April 23, 2013

Costs of New Regulations issued in 2012 Dwarf those of Previous Years, according to OMB Report

From: George Washington University Regulatory Studies Center

By Susan Dudley

The Office of Management and Budget quietly released its draft 2013 Report to Congress on the Benefits and Costs of Regulationson Friday, April 19, covering regulatory activity through the end (September 30) of fiscal year 2012.

Recall that, as the presidential election approached, the White House was widely reported to be restraining the regulatory agencies out of concern for the state of the economy.  Now that the results are tallied, however, there is little evidence of restraint.  By the administration’s own estimates, the rules it issued in FY2012 alone imposed more costs on the economy than all the rules issued during the entire first terms of Presidents Bush and Clinton, combined.

Source: OMB  2013 Draft Report to Congress on the Benefits and Costs of Federal Regulations Appendix tables D-1 – D-3. OMB reports data by fiscal years except the first year of each president’s term, which begins on January 20th of that year.

The report does not highlight this fact, but instead points to the enormous regulatory benefits that it claims will flow from these rules.  The benefits are very different in character from the costs, however.  Of the reported benefits of regulations issued in FY 2012, over 95% derive from two assumptions that many scholars find questionable: 1) that reductions in emissions of fine particles will cause large reductions in premature mortality (55% of total benefits); and 2) that depriving consumers of their preferred choices in purchasing appliances and cars will ultimately make them better off, because the fuel savings are worth more – to the consumers themselves – than consumers realize (contributing 41% of the total benefits).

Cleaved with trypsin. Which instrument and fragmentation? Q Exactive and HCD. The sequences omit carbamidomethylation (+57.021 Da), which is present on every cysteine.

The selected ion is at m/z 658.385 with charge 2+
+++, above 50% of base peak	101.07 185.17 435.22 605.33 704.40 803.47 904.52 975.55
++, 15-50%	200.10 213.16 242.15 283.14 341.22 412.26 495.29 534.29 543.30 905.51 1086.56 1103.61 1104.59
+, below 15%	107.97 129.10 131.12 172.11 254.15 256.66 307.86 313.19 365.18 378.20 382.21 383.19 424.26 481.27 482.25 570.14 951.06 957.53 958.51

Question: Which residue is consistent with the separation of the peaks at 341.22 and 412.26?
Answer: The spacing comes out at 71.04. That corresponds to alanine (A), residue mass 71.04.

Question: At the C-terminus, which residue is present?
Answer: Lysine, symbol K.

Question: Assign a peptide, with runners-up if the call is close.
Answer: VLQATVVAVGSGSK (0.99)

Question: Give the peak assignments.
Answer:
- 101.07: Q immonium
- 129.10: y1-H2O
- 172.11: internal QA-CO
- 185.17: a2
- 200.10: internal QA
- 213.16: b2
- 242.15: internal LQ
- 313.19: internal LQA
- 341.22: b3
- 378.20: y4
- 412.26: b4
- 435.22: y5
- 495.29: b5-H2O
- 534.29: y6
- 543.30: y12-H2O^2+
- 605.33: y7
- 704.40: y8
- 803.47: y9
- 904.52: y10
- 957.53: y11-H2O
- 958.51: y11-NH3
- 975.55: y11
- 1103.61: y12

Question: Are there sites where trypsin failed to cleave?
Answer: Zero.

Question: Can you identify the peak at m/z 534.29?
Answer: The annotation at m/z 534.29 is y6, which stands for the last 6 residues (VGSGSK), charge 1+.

In making comparisons of net benefits across different administrations, the OMB report uses another questionable technique.  If a court has vacated a rule issued by a previous administration, the report removes the net benefits from that administration’s tally.  Yet it continues to include in the Obama administration’s tally the cross-state air pollution rule (CSAPR) vacated in August 2012.  With claimed net benefits of almost $40 billion per year, selectively taking credit for the vacated CSAPR clearly affects the net benefits comparison. This seems particularly inappropriate because, as a result of the vacatur, the EPA is actually enforcing the Bush administration’s (also overturned, but not vacated) clean air interstate rule (CAIR).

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